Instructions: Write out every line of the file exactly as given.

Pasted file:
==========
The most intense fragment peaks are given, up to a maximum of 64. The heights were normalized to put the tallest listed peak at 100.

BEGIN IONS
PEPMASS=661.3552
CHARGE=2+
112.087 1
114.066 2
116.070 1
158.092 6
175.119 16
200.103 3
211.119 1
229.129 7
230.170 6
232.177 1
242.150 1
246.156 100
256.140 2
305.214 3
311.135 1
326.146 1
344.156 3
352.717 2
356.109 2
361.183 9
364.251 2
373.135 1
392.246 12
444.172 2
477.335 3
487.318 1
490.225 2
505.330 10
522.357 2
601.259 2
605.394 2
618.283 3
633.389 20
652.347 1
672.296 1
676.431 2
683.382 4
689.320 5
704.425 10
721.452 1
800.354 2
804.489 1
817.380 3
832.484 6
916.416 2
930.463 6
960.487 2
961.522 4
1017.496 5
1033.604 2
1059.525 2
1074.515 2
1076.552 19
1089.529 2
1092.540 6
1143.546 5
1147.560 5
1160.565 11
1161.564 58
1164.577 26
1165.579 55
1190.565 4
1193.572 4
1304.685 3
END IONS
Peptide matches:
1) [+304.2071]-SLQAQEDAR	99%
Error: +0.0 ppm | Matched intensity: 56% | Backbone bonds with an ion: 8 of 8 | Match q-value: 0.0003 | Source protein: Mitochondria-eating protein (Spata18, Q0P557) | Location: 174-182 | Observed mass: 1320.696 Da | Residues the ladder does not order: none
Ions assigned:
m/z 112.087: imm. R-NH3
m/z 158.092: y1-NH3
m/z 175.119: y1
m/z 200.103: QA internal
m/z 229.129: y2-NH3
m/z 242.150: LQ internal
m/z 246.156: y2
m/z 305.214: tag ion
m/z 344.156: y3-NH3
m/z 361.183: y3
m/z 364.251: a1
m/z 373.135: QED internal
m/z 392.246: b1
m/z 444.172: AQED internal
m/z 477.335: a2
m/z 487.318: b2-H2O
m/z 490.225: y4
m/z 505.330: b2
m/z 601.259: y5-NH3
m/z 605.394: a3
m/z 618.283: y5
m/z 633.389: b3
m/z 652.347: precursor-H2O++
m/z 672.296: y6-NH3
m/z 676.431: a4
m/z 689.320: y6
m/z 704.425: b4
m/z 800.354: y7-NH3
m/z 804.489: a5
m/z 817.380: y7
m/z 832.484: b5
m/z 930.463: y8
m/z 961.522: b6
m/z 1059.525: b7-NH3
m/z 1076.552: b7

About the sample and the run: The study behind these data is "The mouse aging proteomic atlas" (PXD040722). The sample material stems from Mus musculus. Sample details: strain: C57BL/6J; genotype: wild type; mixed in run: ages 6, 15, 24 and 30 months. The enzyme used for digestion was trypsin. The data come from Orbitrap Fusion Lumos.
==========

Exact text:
The most intense fragment peaks are given, up to a maximum of 64. The heights were normalized to put the tallest listed peak at 100.

BEGIN IONS
PEPMASS=661.3552
CHARGE=2+
112.087 1
114.066 2
116.070 1
158.092 6
175.119 16
200.103 3
211.119 1
229.129 7
230.170 6
232.177 1
242.150 1
246.156 100
256.140 2
305.214 3
311.135 1
326.146 1
344.156 3
352.717 2
356.109 2
361.183 9
364.251 2
373.135 1
392.246 12
444.172 2
477.335 3
487.318 1
490.225 2
505.330 10
522.357 2
601.259 2
605.394 2
618.283 3
633.389 20
652.347 1
672.296 1
676.431 2
683.382 4
689.320 5
704.425 10
721.452 1
800.354 2
804.489 1
817.380 3
832.484 6
916.416 2
930.463 6
960.487 2
961.522 4
1017.496 5
1033.604 2
1059.525 2
1074.515 2
1076.552 19
1089.529 2
1092.540 6
1143.546 5
1147.560 5
1160.565 11
1161.564 58
1164.577 26
1165.579 55
1190.565 4
1193.572 4
1304.685 3
END IONS
Peptide matches:
1) [+304.2071]-SLQAQEDAR	99%
Error: +0.0 ppm | Matched intensity: 56% | Backbone bonds with an ion: 8 of 8 | Match q-value: 0.0003 | Source protein: Mitochondria-eating protein (Spata18, Q0P557) | Location: 174-182 | Observed mass: 1320.696 Da | Residues the ladder does not order: none
Ions assigned:
m/z 112.087: imm. R-NH3
m/z 158.092: y1-NH3
m/z 175.119: y1
m/z 200.103: QA internal
m/z 229.129: y2-NH3
m/z 242.150: LQ internal
m/z 246.156: y2
m/z 305.214: tag ion
m/z 344.156: y3-NH3
m/z 361.183: y3
m/z 364.251: a1
m/z 373.135: QED internal
m/z 392.246: b1
m/z 444.172: AQED internal
m/z 477.335: a2
m/z 487.318: b2-H2O
m/z 490.225: y4
m/z 505.330: b2
m/z 601.259: y5-NH3
m/z 605.394: a3
m/z 618.283: y5
m/z 633.389: b3
m/z 652.347: precursor-H2O++
m/z 672.296: y6-NH3
m/z 676.431: a4
m/z 689.320: y6
m/z 704.425: b4
m/z 800.354: y7-NH3
m/z 804.489: a5
m/z 817.380: y7
m/z 832.484: b5
m/z 930.463: y8
m/z 961.522: b6
m/z 1059.525: b7-NH3
m/z 1076.552: b7

About the sample and the run: The study behind these data is "The mouse aging proteomic atlas" (PXD040722). The sample material stems from Mus musculus. Sample details: strain: C57BL/6J; genotype: wild type; mixed in run: ages 6, 15, 24 and 30 months. The enzyme used for digestion was trypsin. The data come from Orbitrap Fusion Lumos.